Tested: New Datsun Go still lacks refinement in too many ways
Road tests / 8 February 2019, 09:28am / Pritesh Ruthun
Johannesburg - In November last year, Datsun launched the rejuvenated Go hatchback in South Africa with the aim of mobilising even more people... people that still have no choice but to use public transport, the brand says. That's always been the goal of the Go, though, since its original introduction about five yearsago now.
The thing is, the compact car segment has been a flurry of activity, with fresh faces attached to a number of the competitors in segment that the Go plays in, making it a tougher sell. Prices have moved on too, as it has with most new cars, but where the Go's big USP was its cheapness, the latest high spec version we had on test proved that throwing trinkets at something that isn't really good to begin with doesn't make it better.
So what makes the Go a special car? Well, not much really, as much as we love compact Japanese hatchbacks.
The new Datsun Go features revised exterior and interior styling upgrades that give the vehicle a sporty appearance, but it's still dated-looking compared to competitors such as the Kia Picanto.
You'll get a redesigned front grille and bumpers and 14” wheels, while the car's 1.2-litre petrol engine still produces 50kW at 5000rpm and 104Nm at 4000rpm.
Datsun's marketing material will tell you that this engine is mated to a 'smooth' five-speed transmission, but the test car proved otherwise. Gear changes felt notchy, unprecise and old-fashioned. The combined buzzing of the engine as well as the unrefined transmission made it feel like a car from the 1990s; and this is what puzzled me becuase Nissan made excellent cars in the '90s in the form of the Sentra and Sabre... they know how to build these cars, yet the Go feels unfinished.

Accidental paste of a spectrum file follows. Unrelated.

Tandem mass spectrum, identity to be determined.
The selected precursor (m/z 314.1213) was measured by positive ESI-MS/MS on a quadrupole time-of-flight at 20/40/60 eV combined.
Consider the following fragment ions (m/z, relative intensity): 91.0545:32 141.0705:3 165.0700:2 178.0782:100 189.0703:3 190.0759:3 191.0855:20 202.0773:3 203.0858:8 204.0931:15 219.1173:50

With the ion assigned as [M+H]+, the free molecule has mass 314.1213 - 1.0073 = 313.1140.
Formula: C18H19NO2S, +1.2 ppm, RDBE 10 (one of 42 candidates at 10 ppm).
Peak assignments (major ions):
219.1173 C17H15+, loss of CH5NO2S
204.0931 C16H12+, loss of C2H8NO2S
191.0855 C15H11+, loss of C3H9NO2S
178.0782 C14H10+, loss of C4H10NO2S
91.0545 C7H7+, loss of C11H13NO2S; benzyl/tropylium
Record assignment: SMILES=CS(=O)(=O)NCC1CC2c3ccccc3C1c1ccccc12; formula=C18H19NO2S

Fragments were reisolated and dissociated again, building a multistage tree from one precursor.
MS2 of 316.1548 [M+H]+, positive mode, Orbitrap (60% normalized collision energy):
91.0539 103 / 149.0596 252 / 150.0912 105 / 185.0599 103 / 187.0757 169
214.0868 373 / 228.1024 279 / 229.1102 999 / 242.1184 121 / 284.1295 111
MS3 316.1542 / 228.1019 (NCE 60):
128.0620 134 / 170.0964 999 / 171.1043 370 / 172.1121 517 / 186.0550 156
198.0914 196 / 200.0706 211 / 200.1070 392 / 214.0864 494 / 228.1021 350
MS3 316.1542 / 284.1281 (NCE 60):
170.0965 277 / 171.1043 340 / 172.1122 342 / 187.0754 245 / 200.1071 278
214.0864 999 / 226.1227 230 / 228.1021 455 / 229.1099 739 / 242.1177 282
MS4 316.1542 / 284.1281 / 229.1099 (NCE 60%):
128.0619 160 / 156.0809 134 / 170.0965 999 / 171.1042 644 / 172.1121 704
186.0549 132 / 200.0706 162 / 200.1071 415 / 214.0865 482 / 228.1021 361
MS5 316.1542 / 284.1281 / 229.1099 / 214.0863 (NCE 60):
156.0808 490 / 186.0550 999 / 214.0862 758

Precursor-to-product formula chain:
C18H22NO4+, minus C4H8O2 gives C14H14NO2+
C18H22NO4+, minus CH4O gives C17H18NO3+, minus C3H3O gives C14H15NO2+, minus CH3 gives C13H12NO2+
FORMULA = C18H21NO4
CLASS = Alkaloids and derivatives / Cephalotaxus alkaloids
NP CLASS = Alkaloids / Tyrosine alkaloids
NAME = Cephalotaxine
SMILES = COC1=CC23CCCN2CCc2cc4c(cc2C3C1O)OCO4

As standard fare in the new Go, depending on the derivative you go for, you'll get colour-coded electric side mirrors, reverse parking sensors, intermittent wipers, central locking, an immobiliser, ABS, driver and passenger airbags, and retractable seatbelts while the Lux version receives daytime running lights, a rear windscreen wiper with washer and body-colour door handles.
Our car came with Apple Car Play connectivity, Bluetooth and USB, a glove box lid, front and rear power windows, electric power steering, electrically adjustable mirrors, redesigned individual seats for the driver and front passenger. Lux versions also boast an 'independent tachometer' and a silver finish on the aircon dial, vent and door handles. Snazzy.
Ok, so Datsun says that the Go has a class-leading turning circle of just 4.6 metres, which is perfect for city driving, but it also lacks refinement on the road.
Not only is the engine buzzy, as mentioned earlier, there's a heck of a lot of road noise and wind noise too. Now, we're not expecting GT-R levels of attention to detail here, but come on, this company knows how to build solid cars...(Remember the Sentra and the Sabre from the '90s. Great cars.)
Sure, so Datsun is not Nissan, and we understand that, but the link is there and it's tough not to see the 'cheapness' in the car.
It doesn't feel as sure-footed on the road, the steering system feels over assisted. I found that I had to not only rev the car out to keep pace with Jo'burg traffic, I had to really keep it on the boil if I ventured onto the highway which made it a tiring drive. Most cars in this segment require a bit of gearbox stirring and revs, but there's this unrefined feeling in the Go when you're on the move that detracts from the joy of driving.
In terms of fuel consumption, Datsun claims 5.2l/100km, which can probably be achieved if you're a relaxed type of driver. We averaged closer to 8l/100km (not bad, but not that impressive for a 1.2-litre motor).
As a new car, the Go doesn't make sense to me. It feels old to drive, it's build quality isn't the best (just look at the hinges for the doors and the tailgate when you go out to test drive one.) At least you get a standard three-year/100 000km warranty and an optional service plan.